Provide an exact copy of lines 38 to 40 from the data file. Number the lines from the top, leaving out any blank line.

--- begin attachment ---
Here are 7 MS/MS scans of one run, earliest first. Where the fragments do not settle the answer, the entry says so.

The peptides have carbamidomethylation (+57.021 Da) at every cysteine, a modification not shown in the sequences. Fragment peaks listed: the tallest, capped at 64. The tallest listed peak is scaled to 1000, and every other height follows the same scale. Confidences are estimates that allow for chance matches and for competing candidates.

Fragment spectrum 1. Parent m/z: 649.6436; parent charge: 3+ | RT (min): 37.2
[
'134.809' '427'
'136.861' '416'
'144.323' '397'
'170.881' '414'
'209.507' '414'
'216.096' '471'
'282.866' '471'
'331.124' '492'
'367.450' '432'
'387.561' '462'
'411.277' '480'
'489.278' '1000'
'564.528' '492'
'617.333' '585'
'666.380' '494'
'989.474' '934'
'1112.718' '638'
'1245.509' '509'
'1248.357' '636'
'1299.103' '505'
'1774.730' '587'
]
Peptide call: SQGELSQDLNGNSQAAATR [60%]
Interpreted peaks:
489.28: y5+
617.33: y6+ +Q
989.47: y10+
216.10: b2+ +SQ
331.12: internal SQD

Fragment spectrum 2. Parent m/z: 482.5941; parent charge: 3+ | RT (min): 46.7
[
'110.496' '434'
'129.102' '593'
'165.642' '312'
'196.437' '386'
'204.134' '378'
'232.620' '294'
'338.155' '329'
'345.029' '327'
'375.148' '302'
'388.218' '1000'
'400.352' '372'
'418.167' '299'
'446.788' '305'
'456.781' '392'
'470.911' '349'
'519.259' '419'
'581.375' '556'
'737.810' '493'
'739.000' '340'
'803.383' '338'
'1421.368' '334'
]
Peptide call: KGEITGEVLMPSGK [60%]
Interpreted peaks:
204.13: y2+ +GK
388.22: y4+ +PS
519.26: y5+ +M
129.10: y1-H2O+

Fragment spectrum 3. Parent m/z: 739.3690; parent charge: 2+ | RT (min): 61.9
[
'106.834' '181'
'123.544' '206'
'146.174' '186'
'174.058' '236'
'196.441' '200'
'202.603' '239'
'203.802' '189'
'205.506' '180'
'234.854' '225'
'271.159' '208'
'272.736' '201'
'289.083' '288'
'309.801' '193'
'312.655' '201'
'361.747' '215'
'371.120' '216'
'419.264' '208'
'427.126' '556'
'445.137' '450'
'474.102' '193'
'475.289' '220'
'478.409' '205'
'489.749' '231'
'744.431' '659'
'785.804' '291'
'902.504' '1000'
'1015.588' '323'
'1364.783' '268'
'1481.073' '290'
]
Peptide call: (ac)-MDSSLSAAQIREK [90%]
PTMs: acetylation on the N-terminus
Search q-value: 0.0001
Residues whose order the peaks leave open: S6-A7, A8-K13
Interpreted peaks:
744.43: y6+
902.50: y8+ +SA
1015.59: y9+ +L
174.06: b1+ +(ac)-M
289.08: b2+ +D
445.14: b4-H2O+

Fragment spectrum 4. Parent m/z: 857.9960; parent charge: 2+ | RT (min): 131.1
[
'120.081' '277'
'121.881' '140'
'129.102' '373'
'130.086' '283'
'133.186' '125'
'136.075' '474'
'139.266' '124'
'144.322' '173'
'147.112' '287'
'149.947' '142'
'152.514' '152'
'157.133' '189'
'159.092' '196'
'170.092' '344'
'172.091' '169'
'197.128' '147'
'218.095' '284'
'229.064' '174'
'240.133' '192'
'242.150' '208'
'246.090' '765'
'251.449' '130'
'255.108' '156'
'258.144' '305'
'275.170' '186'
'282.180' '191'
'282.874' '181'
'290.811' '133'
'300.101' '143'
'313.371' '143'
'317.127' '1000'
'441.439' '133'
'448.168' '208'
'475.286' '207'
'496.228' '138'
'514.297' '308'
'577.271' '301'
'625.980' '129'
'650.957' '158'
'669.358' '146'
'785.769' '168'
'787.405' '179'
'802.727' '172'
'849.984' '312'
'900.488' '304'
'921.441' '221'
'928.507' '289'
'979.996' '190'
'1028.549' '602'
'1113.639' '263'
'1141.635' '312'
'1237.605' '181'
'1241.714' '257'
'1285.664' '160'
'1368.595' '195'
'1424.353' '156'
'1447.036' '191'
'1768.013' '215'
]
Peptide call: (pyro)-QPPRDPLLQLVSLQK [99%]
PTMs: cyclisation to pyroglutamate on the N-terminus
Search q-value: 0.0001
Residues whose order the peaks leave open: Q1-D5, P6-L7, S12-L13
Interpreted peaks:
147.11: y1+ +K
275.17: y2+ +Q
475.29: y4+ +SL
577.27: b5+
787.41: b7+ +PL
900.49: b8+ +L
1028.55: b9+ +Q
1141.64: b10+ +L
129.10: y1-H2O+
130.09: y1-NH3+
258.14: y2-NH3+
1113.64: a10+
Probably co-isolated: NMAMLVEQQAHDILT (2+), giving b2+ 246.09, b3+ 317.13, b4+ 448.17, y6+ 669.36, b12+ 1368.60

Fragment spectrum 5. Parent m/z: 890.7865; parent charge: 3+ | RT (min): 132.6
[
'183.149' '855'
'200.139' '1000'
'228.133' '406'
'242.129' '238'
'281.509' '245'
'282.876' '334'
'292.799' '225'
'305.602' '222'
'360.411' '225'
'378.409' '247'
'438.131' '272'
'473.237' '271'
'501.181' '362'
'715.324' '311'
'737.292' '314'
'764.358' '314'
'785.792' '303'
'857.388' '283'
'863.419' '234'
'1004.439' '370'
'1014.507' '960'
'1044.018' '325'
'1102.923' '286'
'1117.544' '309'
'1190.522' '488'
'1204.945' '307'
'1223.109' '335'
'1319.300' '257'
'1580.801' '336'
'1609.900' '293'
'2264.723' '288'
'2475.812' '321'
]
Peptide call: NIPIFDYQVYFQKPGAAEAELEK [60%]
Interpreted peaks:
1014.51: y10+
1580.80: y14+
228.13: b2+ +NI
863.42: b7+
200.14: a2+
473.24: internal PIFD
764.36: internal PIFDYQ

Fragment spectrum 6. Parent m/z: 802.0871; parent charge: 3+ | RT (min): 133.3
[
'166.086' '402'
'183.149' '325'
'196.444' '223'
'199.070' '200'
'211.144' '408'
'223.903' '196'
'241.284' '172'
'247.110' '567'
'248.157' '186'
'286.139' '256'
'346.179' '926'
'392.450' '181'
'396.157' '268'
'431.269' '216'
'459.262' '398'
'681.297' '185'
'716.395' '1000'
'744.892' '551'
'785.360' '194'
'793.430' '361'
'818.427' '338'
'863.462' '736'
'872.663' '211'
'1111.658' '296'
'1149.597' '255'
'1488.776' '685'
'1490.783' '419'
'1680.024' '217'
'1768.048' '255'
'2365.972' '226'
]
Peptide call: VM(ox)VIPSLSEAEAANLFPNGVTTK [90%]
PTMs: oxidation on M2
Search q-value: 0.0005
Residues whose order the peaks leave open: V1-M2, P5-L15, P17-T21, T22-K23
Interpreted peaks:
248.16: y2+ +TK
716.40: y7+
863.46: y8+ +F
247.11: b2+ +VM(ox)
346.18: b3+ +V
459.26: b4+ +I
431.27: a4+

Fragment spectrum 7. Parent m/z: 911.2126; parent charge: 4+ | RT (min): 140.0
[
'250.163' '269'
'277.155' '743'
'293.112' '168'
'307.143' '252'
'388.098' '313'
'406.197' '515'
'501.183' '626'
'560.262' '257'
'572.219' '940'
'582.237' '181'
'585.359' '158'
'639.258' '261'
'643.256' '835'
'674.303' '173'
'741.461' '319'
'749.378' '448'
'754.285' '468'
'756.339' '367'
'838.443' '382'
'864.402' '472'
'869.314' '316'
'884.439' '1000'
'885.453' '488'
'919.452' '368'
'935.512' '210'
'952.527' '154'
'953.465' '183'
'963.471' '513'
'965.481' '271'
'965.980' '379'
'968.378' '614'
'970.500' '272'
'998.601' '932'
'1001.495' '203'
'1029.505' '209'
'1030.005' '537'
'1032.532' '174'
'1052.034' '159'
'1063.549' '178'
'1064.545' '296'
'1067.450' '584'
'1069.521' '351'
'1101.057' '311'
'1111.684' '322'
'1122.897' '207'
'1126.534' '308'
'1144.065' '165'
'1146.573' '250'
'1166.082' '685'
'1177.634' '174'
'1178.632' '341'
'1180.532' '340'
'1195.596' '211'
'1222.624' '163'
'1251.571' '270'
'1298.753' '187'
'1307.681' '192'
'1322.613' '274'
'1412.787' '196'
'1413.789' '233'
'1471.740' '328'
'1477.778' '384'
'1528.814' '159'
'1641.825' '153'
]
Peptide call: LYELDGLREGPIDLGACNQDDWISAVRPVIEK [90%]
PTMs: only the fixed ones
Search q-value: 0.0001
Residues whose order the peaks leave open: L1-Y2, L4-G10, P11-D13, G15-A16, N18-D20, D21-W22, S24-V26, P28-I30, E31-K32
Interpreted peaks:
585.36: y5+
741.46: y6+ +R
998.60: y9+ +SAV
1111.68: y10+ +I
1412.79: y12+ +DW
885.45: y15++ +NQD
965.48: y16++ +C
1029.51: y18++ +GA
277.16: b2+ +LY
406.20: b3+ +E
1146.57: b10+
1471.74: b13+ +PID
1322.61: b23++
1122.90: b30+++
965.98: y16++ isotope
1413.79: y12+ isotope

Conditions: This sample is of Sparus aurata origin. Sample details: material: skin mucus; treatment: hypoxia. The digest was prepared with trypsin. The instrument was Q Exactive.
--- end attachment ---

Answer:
'165.642' '312'
'196.437' '386'
'204.134' '378'